The point is that the Buddha did not teach the perfections in the same way that they are put forth in the literature that was developed after the death of the Buddha, which is what you are referring to. There is no reason to think that this later development needs to be read backwards into the sutta literature.

These later developments reflect, in part, an aggrandisement of the Buddha and what it means to be a Buddha and how a Buddha became a Buddha -- all stuff, including the paramis as a separate list of virtues, developed after the Buddha's death.
So tell me, did the Buddha not practice Generosity, Morality, Renunciation, Wisdom, Energy, Patience, Truthfulness, Determination, Loving-Kindness, and Equinimity (the Ten Perfections) and recommend them again and again in order to attain Enlightenment? If he did (which He did), what is the big problem?

The Commentaries are not so much seperate texts themselves, but simply Commentaries to the existing texts. If they happen to group the above listed qualities into a set of ten that they extracted from the Discourses and Teachings of the Buddha, so what? The Buddha praised these things again and again. It is easy to look into the Tipitika and see these things praised again and again. Hence, they are listed as the Ten Perfections to develop. I don't see what is so outrageous about that. Furthermore, many of these Commentaries come from very early times (there are references to some of them being recited at the First Buddhist Council)-- the time where in many groups of 500, 500 were Arahants. Do you think Arahants are incapable of teaching the Dhamma properly?


....

Sorry if not clear. The post before this one was kind of a continuation of what I had posted before it.

Kevin
Last edited by Virgo on Mon Mar 01, 2010 9:39 pm, edited 2 times in total.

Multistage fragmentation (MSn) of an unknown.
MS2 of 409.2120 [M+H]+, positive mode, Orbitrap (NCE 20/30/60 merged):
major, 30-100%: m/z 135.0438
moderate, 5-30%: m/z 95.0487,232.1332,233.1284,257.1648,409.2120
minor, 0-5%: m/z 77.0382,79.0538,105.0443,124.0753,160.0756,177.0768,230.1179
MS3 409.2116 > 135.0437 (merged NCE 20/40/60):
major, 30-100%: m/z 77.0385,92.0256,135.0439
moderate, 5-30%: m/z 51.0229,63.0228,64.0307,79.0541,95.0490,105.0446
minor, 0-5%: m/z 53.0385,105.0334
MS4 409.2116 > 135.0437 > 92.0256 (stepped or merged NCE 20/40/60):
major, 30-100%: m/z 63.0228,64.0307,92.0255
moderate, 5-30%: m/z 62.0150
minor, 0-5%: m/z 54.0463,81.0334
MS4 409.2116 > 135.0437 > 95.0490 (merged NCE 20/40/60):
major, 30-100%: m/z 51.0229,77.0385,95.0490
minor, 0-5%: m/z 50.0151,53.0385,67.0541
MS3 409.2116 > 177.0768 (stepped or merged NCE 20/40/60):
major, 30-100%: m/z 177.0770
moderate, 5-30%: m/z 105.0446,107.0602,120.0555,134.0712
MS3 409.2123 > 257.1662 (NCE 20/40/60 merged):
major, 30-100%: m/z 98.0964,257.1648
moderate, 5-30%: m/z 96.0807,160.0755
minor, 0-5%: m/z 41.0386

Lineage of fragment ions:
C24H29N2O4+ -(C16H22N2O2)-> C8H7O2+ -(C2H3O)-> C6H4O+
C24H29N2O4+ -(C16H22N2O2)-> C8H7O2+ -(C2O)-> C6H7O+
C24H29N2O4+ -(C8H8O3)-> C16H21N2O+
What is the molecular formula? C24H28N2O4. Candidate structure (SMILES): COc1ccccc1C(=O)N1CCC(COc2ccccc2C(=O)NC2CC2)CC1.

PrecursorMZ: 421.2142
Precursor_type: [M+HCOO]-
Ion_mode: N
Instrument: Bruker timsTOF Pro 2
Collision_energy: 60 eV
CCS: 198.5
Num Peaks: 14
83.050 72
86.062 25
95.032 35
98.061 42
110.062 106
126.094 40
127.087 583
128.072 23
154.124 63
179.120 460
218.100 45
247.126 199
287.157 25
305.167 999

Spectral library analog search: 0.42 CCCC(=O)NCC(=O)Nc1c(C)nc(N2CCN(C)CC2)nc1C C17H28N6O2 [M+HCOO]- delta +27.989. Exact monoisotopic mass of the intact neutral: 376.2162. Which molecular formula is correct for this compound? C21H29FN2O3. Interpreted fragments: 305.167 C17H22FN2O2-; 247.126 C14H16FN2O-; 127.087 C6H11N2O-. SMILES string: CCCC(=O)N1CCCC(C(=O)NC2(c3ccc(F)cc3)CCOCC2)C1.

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Re: Many lifetimes of paramitta development needed to be aryan?

Post by tiltbillings » Mon Mar 01, 2010 9:32 pm

Virgo wrote:
So tell me, did the Buddha not practice Generosity, Morality, Renunciation, Wisdom, Energy, Patience, Truthfulness, Determination, Loving-Kindness, and Equinimity (the Ten Perfections) and recommend them again and again? If he did, then what is the problem?
The Buddha never characterized these virtues as the “Ten Perfections.” The “Ten Perfections” as a separate classification list came after the death of the Buddha, as did - importantly - the particular interpretations that you are insisting must be read into the suttas. There is no reason not to assume that the Buddha would have taught that the “Ten Perfections” must be completed to the extent that the later literature insists if that is what the Buddha held to be so. He did not teach that.

I would recommend Ven Pesala’s msg above as being more in keeping with what one finds in the suttas:

http://dhammawheel.com/viewtopic.php?f= ... 503#p54503" onclick="window.open(this.href);return false;
>> Do you see a man wise [enlightened/ariya] in his own eyes? There is more hope for a fool than for him.<< -- Proverbs 26:12

This being is bound to samsara, kamma is his means for going beyond. -- SN I, 38.

“Of course it is happening inside your head, Harry, but why on earth should that mean that it is not real?” HPatDH p.723